NAS Pensacola, FL Image 1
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    NAS Pensacola, FL History

    What is today NAS Pensacola was originally the Pensacola Navy Yard, established 1826 as the newest Navy base in the new US Florida Territory. The new base was for new ship construction and the home port for the West Indies Squadron, which actively suppressed piracy in the Gulf of Mexico and Caribbean, as well as the international slave trade (illegal after 1807) as well as smuggling and general customs duties. At the start of the Civil War, Pensacola Navy Yard was seized by Confederate forces. When the Union won New Orleans, and were expected to sweep the region, the Confederates burned the Yard down rather than let it fall into Union hands.

    In 1914 Pensacola became the first dedicated Naval Aviation Station (the other airfield, NAS North Island, was a shared Army-Navy facility). The Navy had only recently been introduced to aviation, and the concept of the carrier had only been proven in 1911. Pensacola remained the only dedicated air station, with only 38 aviators, as the US entered World War One, and the primary aviation training station.By the end of the First World War, the Navy had over 1,000 aviators, with a similar increase in aviation mechanics, armorers, and other technicians. The Navy had developed not only 'aeroplane' aviation, but also dirigibles and seaplanes, and a sizeable number of these wound up in NAS Pensacola storage, in hangars stretching a mile down the Pensacola beach.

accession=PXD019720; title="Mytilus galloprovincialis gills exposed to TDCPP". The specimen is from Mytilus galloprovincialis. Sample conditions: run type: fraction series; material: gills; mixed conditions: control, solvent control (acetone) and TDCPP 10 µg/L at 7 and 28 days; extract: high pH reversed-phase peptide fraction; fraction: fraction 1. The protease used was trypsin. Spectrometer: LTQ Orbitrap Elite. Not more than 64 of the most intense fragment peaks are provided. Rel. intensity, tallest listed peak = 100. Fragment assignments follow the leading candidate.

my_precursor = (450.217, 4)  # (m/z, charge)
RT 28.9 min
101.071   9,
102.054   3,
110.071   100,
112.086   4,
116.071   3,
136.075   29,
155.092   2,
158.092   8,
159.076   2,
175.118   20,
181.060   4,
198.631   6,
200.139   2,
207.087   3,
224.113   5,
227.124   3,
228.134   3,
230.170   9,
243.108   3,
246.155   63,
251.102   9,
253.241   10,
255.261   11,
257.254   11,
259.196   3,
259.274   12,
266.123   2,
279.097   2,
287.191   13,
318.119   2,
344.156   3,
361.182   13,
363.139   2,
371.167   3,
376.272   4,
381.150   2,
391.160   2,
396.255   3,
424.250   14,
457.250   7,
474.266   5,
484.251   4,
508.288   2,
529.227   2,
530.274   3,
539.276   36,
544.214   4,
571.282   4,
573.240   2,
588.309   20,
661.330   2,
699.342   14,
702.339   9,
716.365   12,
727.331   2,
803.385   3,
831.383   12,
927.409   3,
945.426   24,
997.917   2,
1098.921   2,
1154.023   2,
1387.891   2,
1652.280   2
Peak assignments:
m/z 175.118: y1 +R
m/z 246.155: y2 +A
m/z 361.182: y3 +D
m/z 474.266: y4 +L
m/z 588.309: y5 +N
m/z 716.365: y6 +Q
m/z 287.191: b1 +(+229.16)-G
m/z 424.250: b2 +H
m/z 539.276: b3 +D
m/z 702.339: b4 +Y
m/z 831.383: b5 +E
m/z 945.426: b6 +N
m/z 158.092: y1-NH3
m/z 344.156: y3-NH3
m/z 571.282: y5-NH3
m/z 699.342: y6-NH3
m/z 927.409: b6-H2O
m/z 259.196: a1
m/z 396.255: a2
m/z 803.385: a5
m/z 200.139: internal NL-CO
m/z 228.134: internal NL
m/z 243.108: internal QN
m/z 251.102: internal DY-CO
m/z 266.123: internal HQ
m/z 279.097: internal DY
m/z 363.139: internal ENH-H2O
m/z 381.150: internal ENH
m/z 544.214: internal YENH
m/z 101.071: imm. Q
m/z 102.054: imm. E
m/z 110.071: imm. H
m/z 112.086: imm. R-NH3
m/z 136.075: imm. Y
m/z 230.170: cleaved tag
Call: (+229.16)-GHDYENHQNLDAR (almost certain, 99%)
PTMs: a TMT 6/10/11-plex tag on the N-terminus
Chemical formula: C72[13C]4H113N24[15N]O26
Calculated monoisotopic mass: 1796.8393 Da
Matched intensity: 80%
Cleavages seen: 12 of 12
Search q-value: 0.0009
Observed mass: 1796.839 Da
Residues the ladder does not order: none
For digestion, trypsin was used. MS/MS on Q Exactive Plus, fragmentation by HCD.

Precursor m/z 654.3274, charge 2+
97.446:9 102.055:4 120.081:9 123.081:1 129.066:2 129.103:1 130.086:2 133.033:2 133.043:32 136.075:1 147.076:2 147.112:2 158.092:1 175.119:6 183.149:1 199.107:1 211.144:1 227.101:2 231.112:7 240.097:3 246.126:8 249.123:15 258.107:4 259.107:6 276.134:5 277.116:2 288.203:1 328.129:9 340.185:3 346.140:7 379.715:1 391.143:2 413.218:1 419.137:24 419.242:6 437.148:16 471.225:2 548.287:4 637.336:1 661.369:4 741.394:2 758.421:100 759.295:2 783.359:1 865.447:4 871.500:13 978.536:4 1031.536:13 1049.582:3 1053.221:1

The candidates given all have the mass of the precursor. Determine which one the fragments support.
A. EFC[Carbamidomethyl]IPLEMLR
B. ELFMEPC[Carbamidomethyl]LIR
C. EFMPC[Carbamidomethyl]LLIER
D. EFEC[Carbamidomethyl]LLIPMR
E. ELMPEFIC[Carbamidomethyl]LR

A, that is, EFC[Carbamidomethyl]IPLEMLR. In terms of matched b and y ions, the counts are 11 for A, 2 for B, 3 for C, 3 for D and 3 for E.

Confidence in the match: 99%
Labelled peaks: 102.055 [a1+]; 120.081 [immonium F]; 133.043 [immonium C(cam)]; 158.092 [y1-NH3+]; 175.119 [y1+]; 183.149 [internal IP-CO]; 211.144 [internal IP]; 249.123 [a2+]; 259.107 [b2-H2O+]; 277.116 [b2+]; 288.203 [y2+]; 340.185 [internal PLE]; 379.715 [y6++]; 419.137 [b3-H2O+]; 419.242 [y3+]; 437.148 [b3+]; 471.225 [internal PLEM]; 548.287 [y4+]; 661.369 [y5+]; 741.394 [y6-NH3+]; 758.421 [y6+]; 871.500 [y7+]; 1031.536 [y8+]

Between the wars, Pensacola's activity level dropped considerably, but in 1935 the Navy instituted the cadet training program, and added two more training centers. As world tensions increased in the late 1930s, training rates increased, and Pensacola became a hub of activity, "the Annapolis of the Air," putting aviators in cockpits as fast as they could be trained. This moderated after the war, but with Naval aviation held steady through the start of the Cold War, the Korean War, and Vietnam War. Navy pilots John Glenn and Neil Armstrong trained at NAS Pensacola. The central location and central function of Pensacola led to the relocation of the Blue Angels demonstration team to NAS Pensacola in 1954. In the 1970s further technical training was located at Pensacola, continuing to the present.

    In the 2004 the station suffered a direct hit by Hurricane Ivan, suffering damage to every building, with entire sections destroyed. This led to a massive rebuilding project, including new and remodeled housing, base exchange, and other facilities. The base rescue swimming pool was damaged in the hurricane, and when excavation began to replace it, the workers discovered the wreck of a Spanish ship from the 16th Century, which led to an archeological dig. Pensacola was originally the site of a Spanish fort, which was destroyed only weeks after construction in a hurricane in 1559; this ship may have been one of the ships destroyed at that time.

    Pensacola remains a vital location for US Naval aviation and training.